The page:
Throughout history certain colors and color combinations have become a part of the fabric of humanity. The most basic colors of humanity would be red, white, and black; these are the colors that are most accessible to us since they come right from nature. Even the earliest cave paintings were made using the combinations of red, white and black. These colors happen to have the strongest psychological impact on humans along with tremendous cultural significance in just about every culture and religion on the planet past and present.
White, the color of purity, clarity, and cleanliness; is also a total reflection of all color. White brings a sense of peace, comfort, and cleanliness; with feelings of a fresh outlook and new beginnings. These qualities are agreed upon almost universally. Red on the other hand is a fierce and powerful color, proven to increase blood flow and excitability. Red of course is associated with love and danger as well. The color red is culturally significant from the most primitive of societies to modern world powers.
The use of theses colors is especially recognizable in cultures such as Japan where their national flag is very simply a red circle on a white background. The white color of their flag representing honesty and purity; while the red color represents the sun and the qualities of hardiness, bravery and valor.
Red and white in Japanese culture is important for more than just their national colors. The combination of red and white colors are used for happy and auspicious occasions such as weddings. Long red and white curtains are tradition at weddings, red and white ornaments are used when giving gifts. This important color combination of red and white in Japan is called kohaku.
For the Japanese koi enthusiast kohaku takes on an entirely different meaning since it describes one of the most recognizable classic varieties of koi. The variety that boasts the bold colors of red and white; hence the name kohaku. Kohaku are one of the 3 varieties along with Showa, and Sanke that make up the Gosanke type of koi. There are many combinations of koi that can be described from the Gosanke but probably one of the most sought after variety is called Tancho Kohaku. Some say that the Tancho is not Kohaku, it is simply Tancho, but for now we’ll consider at it as Tancho Kohaku.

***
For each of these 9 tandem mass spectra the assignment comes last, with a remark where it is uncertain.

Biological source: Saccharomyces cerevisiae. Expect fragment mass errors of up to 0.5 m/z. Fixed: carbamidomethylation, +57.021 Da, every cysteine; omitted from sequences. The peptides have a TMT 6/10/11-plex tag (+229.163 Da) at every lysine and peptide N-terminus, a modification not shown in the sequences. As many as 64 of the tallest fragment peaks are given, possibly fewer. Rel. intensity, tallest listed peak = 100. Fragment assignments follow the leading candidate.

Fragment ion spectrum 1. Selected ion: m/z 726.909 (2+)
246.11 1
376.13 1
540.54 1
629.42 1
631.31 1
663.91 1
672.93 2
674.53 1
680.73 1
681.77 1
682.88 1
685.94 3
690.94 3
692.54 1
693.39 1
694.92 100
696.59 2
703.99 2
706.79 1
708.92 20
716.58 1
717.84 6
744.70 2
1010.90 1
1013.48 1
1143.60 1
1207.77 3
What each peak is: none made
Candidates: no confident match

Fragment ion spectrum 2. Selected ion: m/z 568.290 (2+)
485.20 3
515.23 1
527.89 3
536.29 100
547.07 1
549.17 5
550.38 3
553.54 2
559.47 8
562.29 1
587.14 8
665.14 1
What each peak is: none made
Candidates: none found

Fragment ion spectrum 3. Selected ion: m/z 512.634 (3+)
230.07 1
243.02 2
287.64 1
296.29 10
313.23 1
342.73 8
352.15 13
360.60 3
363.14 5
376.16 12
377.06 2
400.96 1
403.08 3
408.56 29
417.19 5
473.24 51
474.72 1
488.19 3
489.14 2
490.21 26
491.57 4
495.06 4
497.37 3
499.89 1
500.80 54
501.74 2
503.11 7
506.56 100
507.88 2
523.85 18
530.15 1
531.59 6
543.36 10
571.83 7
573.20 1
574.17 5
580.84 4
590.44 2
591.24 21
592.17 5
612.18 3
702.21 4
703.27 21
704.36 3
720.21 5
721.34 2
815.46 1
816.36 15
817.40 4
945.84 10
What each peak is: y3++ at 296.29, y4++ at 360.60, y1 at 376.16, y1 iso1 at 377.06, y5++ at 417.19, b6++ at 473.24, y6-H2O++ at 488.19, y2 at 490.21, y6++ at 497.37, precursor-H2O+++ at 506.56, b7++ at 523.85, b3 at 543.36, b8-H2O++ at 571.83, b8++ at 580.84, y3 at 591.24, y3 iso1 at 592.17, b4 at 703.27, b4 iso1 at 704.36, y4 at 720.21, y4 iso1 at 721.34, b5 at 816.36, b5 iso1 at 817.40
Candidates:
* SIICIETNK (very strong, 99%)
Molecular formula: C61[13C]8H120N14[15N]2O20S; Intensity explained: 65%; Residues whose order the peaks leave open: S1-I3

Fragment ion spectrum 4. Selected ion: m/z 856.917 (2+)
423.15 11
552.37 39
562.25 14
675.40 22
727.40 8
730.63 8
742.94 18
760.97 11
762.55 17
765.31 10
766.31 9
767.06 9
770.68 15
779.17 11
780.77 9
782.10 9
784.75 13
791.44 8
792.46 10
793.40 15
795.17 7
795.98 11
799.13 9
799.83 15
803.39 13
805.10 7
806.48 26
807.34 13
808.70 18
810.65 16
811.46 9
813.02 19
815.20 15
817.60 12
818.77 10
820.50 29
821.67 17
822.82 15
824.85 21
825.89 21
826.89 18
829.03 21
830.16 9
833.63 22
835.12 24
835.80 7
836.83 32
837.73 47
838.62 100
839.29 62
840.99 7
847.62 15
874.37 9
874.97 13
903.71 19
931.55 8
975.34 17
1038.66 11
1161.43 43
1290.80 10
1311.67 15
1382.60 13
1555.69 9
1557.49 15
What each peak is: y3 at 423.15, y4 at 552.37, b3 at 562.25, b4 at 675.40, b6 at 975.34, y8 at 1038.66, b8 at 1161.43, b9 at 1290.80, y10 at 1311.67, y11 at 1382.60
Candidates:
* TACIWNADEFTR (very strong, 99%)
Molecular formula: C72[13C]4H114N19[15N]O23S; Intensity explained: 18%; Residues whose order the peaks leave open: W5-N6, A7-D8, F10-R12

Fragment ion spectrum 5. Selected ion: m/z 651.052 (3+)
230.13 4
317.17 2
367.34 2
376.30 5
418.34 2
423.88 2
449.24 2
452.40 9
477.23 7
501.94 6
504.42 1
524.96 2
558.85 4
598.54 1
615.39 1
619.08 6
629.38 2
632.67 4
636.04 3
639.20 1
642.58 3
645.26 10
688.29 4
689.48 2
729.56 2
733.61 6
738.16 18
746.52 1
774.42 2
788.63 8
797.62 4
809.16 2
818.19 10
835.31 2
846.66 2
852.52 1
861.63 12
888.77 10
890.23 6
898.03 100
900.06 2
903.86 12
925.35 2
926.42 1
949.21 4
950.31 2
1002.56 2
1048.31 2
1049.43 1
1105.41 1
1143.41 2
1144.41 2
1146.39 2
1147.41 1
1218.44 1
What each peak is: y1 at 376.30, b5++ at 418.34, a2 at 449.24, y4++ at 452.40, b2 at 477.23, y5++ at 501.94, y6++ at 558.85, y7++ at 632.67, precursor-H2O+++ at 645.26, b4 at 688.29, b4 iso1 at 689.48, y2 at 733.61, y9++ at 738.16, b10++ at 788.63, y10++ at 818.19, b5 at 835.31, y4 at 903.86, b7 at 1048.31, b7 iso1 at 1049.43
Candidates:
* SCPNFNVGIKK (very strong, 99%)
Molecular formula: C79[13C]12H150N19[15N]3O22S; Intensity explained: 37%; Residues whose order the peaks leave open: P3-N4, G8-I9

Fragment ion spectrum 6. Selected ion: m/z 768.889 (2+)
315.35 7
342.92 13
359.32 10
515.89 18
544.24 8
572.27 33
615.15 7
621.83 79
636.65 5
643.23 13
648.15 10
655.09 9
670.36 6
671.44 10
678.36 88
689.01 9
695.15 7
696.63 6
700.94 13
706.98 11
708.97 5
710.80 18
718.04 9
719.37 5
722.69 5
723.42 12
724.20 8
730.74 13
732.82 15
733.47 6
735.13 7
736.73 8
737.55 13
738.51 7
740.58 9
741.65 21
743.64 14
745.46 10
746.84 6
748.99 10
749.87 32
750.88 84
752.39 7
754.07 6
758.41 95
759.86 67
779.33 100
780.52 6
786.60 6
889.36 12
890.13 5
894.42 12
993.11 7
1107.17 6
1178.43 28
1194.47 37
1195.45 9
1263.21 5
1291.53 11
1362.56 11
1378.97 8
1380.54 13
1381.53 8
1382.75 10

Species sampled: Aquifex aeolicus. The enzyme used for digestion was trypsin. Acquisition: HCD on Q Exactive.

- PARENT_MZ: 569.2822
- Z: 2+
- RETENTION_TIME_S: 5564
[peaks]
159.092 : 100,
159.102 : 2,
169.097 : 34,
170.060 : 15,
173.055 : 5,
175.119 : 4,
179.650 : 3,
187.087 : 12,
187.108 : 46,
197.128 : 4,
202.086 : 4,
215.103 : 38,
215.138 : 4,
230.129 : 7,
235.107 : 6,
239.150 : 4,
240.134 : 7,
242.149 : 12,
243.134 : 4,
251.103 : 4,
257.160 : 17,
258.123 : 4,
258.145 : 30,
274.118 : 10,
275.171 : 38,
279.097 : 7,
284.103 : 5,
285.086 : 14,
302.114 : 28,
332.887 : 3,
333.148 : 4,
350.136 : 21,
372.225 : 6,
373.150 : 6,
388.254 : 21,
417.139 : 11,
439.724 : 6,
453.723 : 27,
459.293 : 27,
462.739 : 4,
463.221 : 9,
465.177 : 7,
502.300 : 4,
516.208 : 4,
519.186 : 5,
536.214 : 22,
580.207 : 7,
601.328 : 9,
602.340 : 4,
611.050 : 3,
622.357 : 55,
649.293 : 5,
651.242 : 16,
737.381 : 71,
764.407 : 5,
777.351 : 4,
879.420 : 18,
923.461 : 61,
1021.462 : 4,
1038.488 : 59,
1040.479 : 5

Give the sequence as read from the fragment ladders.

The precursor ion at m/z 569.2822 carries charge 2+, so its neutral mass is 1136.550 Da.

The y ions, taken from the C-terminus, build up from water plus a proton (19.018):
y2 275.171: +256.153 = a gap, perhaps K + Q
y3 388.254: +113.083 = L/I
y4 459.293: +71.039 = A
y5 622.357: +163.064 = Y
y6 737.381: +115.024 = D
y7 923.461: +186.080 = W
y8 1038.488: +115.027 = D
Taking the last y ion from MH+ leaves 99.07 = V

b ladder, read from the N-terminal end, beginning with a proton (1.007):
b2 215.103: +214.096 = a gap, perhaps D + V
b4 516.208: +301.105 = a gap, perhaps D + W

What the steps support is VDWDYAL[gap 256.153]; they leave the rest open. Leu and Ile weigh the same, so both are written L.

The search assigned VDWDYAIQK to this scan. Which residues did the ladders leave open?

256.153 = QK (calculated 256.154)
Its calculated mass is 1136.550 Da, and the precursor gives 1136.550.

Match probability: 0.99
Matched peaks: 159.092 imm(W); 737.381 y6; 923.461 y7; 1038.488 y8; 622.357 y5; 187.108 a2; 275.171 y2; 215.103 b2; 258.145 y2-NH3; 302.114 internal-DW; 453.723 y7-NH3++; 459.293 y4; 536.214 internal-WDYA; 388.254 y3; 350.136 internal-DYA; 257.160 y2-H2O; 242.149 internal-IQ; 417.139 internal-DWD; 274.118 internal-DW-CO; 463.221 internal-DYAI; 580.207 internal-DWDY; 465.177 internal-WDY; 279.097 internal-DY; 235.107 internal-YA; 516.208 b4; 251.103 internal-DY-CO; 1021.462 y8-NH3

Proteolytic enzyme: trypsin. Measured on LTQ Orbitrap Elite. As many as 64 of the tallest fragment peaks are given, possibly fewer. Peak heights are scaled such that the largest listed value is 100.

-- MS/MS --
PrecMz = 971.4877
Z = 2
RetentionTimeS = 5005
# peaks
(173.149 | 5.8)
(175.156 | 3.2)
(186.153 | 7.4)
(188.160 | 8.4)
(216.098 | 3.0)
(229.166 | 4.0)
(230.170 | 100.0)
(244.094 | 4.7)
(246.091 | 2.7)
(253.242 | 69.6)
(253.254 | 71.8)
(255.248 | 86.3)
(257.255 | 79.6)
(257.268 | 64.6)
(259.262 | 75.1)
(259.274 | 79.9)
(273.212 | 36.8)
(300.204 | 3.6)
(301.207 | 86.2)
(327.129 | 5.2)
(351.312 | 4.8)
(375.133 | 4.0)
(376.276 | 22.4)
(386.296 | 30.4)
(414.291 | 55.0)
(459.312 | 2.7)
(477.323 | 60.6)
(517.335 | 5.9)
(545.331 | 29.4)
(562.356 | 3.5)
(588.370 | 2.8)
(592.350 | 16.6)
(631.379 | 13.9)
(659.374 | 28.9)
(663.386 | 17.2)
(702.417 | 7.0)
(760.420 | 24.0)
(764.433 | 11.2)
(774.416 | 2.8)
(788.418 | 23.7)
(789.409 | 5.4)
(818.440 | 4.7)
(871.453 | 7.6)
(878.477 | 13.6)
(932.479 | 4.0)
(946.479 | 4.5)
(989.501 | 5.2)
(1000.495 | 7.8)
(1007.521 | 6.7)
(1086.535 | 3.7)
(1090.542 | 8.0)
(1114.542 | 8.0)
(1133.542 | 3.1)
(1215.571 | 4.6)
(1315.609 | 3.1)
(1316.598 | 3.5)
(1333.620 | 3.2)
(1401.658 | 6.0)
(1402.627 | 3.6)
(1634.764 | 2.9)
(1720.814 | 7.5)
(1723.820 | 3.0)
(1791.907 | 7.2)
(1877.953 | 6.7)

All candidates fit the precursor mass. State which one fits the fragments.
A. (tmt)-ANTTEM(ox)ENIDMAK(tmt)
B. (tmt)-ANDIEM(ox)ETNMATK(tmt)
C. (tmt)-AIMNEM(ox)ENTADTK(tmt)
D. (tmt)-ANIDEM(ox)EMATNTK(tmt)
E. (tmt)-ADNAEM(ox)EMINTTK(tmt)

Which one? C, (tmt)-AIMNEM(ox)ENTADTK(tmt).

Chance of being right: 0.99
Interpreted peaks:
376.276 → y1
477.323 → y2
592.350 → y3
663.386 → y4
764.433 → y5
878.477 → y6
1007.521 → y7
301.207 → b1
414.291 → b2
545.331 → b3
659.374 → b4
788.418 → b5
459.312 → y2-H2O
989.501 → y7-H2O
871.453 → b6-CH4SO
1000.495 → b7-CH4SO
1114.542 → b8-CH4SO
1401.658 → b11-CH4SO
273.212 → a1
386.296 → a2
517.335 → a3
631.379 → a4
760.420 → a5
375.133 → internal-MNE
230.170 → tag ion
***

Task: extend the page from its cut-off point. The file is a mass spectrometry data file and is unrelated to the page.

Like the Japanese flag the Tancho Kohaku has a pure white background with a bold red circle adorning it. This resemblance to the national flag makes this fish very endearing to Japanese koi enthusiasts. And the fish gets its namesake, Tancho, from a beautiful bird named the Tancho Crane found in Japan. The Tancho Crane is very rare, stands 5 ft. tall, and is mostly pure white with some black, and it too has a large red crest on its head. The Tancho Crane folk lore says it brings great luck and longevity; and can live up to 1000 years.
The Tancho Crane is a striking looking bird to any eye, just as the Tancho Kohaku is a striking looking fish no matter if you are a fish enthusiast or not. Its elegant beauty is undeniable. For the breeders of Tancho Kohaku they are seeking a white that is as pure as mountain snow (really!), and a red like the burning sun. Unlike other varieties of koi the traits of the Tancho cannot be bred into the koi. When these varieties occur they are purely by chance, and can come from many combinations of koi variety’s spawn. This inability to “fix” this trait into a breed make the perfect Tancho Kohaku a rare find that is hard to reproduce.
A good quality Tancho Kohaku should have flawlessly white skin over the entirety of its body with no other markings, a broad forehead is a better display for the crimson red circle that ideally will bright and thick. The circle should be well centered, have very clean edges, and not “bleed” out. It should preferably spread from eye to eye but not extend into the eye area, nor extend back beyond the shoulders or into the nose area. A “perfect” Tancho is not an easy find and may come with a hefty price tag. Some other shapes such as a heart shaped crest have become a hobbyist favorite as well, even drawing tourists to come see them.
Maybe a little known practice of “helping” out the shape of the circle or heart comes into play at times, but more likely for the big ticket koi. A little bit of work with a scalpel will also yield a very nicely shaped crest, but for the average fish keeper and enthusiast this is not much of a concern. However, if you just spent $10K dollars on a Tancho Kohaku, this is some information you may want to know!
Although, the Tancho Kohaku may seem like it needs special care or attention it does not. It is an easy to care for koi, gets along fine with all other koi, it is not prone to problems any more than any other koi. Its growth rate is in line with most other koi, and loves the same food as other koi as well, although a good quality color enhancing food can help maintain that bright red crest looking its best.
Although the Kohaku has become the iconic image of the tancho crest, this characteristic also appears in Showa, and Sanke with great effect. Who doesn’t love a bright red dot on the forehead of their fish? This trait is certainly beloved in the koi world and it is a great addition to any koi collection that will surely be a conversation piece with an interesting story behind it. Now that you know a bit more about the significance of the Tancho Kohaku from it’s colors to its pattern, it may be a fish for you to keep a watch out for to add to your koi pond. The Tancho Kohaku is sure to please!
All copyrights to this material is solely owned by Mike Gannon.